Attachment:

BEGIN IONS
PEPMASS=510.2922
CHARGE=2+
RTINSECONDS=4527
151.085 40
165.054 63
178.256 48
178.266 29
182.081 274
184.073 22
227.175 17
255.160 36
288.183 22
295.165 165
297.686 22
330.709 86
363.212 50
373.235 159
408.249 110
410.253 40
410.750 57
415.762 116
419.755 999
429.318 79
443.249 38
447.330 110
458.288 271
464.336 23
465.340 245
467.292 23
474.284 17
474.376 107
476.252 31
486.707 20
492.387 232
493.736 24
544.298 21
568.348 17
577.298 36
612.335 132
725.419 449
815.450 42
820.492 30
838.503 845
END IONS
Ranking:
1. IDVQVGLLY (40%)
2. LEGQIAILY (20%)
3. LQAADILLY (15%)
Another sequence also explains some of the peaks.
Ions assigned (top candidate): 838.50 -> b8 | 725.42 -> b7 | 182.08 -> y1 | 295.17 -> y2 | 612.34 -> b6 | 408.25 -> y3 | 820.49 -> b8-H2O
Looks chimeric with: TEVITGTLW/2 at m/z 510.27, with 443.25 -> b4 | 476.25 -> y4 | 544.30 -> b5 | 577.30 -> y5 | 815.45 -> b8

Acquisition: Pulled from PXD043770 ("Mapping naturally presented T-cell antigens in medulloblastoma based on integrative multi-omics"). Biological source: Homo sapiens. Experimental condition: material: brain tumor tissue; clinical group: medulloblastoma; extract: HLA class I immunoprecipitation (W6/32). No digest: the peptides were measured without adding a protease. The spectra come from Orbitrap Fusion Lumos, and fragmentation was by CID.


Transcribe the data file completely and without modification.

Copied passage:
BEGIN IONS
PEPMASS=510.2922
CHARGE=2+
RTINSECONDS=4527
151.085 40
165.054 63
178.256 48
178.266 29
182.081 274
184.073 22
227.175 17
255.160 36
288.183 22
295.165 165
297.686 22
330.709 86
363.212 50
373.235 159
408.249 110
410.253 40
410.750 57
415.762 116
419.755 999
429.318 79
443.249 38
447.330 110
458.288 271
464.336 23
465.340 245
467.292 23
474.284 17
474.376 107
476.252 31
486.707 20
492.387 232
493.736 24
544.298 21
568.348 17
577.298 36
612.335 132
725.419 449
815.450 42
820.492 30
838.503 845
END IONS
Ranking:
1. IDVQVGLLY (40%)
2. LEGQIAILY (20%)
3. LQAADILLY (15%)
Another sequence also explains some of the peaks.
Ions assigned (top candidate): 838.50 -> b8 | 725.42 -> b7 | 182.08 -> y1 | 295.17 -> y2 | 612.34 -> b6 | 408.25 -> y3 | 820.49 -> b8-H2O
Looks chimeric with: TEVITGTLW/2 at m/z 510.27, with 443.25 -> b4 | 476.25 -> y4 | 544.30 -> b5 | 577.30 -> y5 | 815.45 -> b8

Acquisition: Pulled from PXD043770 ("Mapping naturally presented T-cell antigens in medulloblastoma based on integrative multi-omics"). Biological source: Homo sapiens. Experimental condition: material: brain tumor tissue; clinical group: medulloblastoma; extract: HLA class I immunoprecipitation (W6/32). No digest: the peptides were measured without adding a protease. The spectra come from Orbitrap Fusion Lumos, and fragmentation was by CID.